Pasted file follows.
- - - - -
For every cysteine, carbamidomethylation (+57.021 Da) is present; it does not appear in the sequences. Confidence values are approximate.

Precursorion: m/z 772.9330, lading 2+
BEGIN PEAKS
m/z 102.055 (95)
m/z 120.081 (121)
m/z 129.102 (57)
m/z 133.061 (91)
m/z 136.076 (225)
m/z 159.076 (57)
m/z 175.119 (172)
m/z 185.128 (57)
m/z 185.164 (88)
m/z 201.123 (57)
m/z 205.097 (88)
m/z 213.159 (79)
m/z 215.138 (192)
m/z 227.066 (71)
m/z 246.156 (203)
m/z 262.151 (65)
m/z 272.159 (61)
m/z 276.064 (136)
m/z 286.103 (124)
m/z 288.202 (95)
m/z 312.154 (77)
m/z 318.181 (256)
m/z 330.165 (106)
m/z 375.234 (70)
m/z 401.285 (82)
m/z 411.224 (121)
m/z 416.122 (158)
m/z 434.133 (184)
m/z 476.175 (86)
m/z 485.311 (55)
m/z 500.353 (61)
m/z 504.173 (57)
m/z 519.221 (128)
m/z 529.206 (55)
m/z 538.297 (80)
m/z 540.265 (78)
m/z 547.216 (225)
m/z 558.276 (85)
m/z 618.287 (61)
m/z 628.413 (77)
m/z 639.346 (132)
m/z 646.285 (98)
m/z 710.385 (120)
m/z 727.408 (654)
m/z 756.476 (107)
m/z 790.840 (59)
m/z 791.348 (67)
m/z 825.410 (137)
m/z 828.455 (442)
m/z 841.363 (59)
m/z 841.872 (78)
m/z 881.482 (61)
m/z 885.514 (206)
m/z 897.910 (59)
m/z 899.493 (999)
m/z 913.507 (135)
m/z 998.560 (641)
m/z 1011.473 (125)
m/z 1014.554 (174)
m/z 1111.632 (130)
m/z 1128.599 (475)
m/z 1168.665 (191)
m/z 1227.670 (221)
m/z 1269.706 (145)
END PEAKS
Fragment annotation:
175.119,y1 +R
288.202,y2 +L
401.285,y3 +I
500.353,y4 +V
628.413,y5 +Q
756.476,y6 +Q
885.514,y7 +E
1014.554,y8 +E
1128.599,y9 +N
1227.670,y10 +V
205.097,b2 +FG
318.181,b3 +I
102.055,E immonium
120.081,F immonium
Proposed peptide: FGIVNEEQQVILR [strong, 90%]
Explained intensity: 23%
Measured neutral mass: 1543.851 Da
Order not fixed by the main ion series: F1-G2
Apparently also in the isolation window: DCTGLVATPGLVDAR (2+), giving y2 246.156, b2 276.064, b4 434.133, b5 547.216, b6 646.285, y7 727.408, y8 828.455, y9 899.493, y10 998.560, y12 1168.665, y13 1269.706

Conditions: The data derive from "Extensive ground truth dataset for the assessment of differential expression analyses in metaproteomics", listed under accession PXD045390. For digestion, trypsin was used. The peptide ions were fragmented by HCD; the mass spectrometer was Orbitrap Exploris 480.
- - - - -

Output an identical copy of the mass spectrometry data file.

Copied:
For every cysteine, carbamidomethylation (+57.021 Da) is present; it does not appear in the sequences. Confidence values are approximate.

Precursorion: m/z 772.9330, lading 2+
BEGIN PEAKS
m/z 102.055 (95)
m/z 120.081 (121)
m/z 129.102 (57)
m/z 133.061 (91)
m/z 136.076 (225)
m/z 159.076 (57)
m/z 175.119 (172)
m/z 185.128 (57)
m/z 185.164 (88)
m/z 201.123 (57)
m/z 205.097 (88)
m/z 213.159 (79)
m/z 215.138 (192)
m/z 227.066 (71)
m/z 246.156 (203)
m/z 262.151 (65)
m/z 272.159 (61)
m/z 276.064 (136)
m/z 286.103 (124)
m/z 288.202 (95)
m/z 312.154 (77)
m/z 318.181 (256)
m/z 330.165 (106)
m/z 375.234 (70)
m/z 401.285 (82)
m/z 411.224 (121)
m/z 416.122 (158)
m/z 434.133 (184)
m/z 476.175 (86)
m/z 485.311 (55)
m/z 500.353 (61)
m/z 504.173 (57)
m/z 519.221 (128)
m/z 529.206 (55)
m/z 538.297 (80)
m/z 540.265 (78)
m/z 547.216 (225)
m/z 558.276 (85)
m/z 618.287 (61)
m/z 628.413 (77)
m/z 639.346 (132)
m/z 646.285 (98)
m/z 710.385 (120)
m/z 727.408 (654)
m/z 756.476 (107)
m/z 790.840 (59)
m/z 791.348 (67)
m/z 825.410 (137)
m/z 828.455 (442)
m/z 841.363 (59)
m/z 841.872 (78)
m/z 881.482 (61)
m/z 885.514 (206)
m/z 897.910 (59)
m/z 899.493 (999)
m/z 913.507 (135)
m/z 998.560 (641)
m/z 1011.473 (125)
m/z 1014.554 (174)
m/z 1111.632 (130)
m/z 1128.599 (475)
m/z 1168.665 (191)
m/z 1227.670 (221)
m/z 1269.706 (145)
END PEAKS
Fragment annotation:
175.119,y1 +R
288.202,y2 +L
401.285,y3 +I
500.353,y4 +V
628.413,y5 +Q
756.476,y6 +Q
885.514,y7 +E
1014.554,y8 +E
1128.599,y9 +N
1227.670,y10 +V
205.097,b2 +FG
318.181,b3 +I
102.055,E immonium
120.081,F immonium
Proposed peptide: FGIVNEEQQVILR [strong, 90%]
Explained intensity: 23%
Measured neutral mass: 1543.851 Da
Order not fixed by the main ion series: F1-G2
Apparently also in the isolation window: DCTGLVATPGLVDAR (2+), giving y2 246.156, b2 276.064, b4 434.133, b5 547.216, b6 646.285, y7 727.408, y8 828.455, y9 899.493, y10 998.560, y12 1168.665, y13 1269.706

Conditions: The data derive from "Extensive ground truth dataset for the assessment of differential expression analyses in metaproteomics", listed under accession PXD045390. For digestion, trypsin was used. The peptide ions were fragmented by HCD; the mass spectrometer was Orbitrap Exploris 480.